In the years leading up to the 2020 election, we made numerous enhancements to protect the integrity of elections around the world and better secure our platforms: we introduced strict policies and restrictions around who can run election-related advertising on our platform; we launched comprehensive political ad libraries in the U.S., the UK, the European Union, India, Israel and New Zealand; we developed and implemented policies to prohibit election-related abuse such as voter suppression and deceptive practices on platforms like YouTube, Google Ads, Google Maps and Google Play; our Threat Analysis Group (TAG) launched a quarterly bulletin to provide regular updates on our work to combat coordinated influence operations across our platforms and flagged phishing attempts against the presidential campaigns this summer; and we worked closely with government agencies, including the FBI’s Foreign Influence Task Force, and others companies to share information around suspected election interference campaigns.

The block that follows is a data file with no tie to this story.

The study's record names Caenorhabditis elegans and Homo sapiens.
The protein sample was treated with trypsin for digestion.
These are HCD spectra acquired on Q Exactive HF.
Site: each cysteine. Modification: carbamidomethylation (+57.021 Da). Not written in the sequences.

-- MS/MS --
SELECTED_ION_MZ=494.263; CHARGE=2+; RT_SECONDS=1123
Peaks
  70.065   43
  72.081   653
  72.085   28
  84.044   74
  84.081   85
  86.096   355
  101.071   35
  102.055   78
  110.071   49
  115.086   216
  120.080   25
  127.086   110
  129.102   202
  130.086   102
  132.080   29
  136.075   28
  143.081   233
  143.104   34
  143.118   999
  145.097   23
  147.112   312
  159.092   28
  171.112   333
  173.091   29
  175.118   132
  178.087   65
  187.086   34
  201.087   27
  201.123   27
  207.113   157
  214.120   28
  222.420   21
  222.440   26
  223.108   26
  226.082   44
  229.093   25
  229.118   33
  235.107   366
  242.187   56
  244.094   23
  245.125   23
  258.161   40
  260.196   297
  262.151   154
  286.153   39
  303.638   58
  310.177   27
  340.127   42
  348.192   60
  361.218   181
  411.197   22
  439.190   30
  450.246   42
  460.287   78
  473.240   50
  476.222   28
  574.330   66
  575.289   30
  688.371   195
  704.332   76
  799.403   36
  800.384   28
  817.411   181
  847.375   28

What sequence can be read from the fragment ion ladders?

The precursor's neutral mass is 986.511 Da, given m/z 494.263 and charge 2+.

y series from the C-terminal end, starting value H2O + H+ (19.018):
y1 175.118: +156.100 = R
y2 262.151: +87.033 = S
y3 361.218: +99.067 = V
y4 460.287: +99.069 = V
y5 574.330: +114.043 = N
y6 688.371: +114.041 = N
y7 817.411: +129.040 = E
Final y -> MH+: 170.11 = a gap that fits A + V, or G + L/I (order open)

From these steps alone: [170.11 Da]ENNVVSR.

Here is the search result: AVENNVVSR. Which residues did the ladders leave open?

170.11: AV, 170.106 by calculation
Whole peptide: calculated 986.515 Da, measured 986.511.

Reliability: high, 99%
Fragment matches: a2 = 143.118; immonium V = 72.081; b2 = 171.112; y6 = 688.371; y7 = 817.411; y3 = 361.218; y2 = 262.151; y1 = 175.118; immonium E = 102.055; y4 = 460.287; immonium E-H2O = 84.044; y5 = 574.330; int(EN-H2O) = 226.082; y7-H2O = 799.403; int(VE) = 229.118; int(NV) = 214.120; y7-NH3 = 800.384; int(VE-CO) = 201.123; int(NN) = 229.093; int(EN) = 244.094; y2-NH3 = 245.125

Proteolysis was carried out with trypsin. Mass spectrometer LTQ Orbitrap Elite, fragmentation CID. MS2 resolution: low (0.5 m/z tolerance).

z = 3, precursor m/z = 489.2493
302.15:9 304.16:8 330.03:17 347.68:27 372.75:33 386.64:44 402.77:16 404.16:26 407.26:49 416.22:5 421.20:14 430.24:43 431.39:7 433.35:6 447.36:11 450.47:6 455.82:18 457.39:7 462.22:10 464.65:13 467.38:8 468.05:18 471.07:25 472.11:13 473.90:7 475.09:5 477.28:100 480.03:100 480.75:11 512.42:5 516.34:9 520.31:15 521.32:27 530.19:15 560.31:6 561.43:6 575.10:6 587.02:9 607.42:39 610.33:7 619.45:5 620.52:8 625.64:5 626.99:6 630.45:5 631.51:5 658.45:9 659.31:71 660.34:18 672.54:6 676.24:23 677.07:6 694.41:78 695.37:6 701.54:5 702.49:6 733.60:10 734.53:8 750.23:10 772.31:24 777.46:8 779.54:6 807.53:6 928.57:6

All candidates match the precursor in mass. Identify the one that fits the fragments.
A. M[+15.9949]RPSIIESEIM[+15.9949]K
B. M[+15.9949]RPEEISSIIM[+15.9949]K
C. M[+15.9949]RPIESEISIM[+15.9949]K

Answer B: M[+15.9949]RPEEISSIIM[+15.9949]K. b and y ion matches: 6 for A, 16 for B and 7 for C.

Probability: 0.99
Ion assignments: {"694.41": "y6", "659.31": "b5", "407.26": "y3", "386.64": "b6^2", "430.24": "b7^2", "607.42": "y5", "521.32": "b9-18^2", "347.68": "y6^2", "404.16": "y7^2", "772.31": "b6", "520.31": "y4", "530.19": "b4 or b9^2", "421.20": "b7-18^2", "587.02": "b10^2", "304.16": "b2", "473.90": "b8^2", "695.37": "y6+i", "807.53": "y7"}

And long before any voting in this election started, our global Trust and Safety teams were already working through possible threat scenarios and abuse vectors related to the election. These teams work in a variety of roles to help develop and enforce our policies in an apolitical and non-partisan way, monitor our platforms for abuse, and protect users from everything from account hijackings and disinformation campaigns to misleading content and inauthentic activity. We estimate that we spent at least $1 billion over the past year on content moderation systems and processes. We continue to invest aggressively in this area.
The job of protecting our platforms from abuse is always a top priority, but especially during sensitive times like elections. Our election integrity work may not directly drive Google’s business, but it’s a crucial part of our responsibility to our users and to the democratic process. That’s why our teams are already looking at what’s coming up next—including 2021 elections in the U.S., the Netherlands, Japan, Israel, Ecuador and many other countries.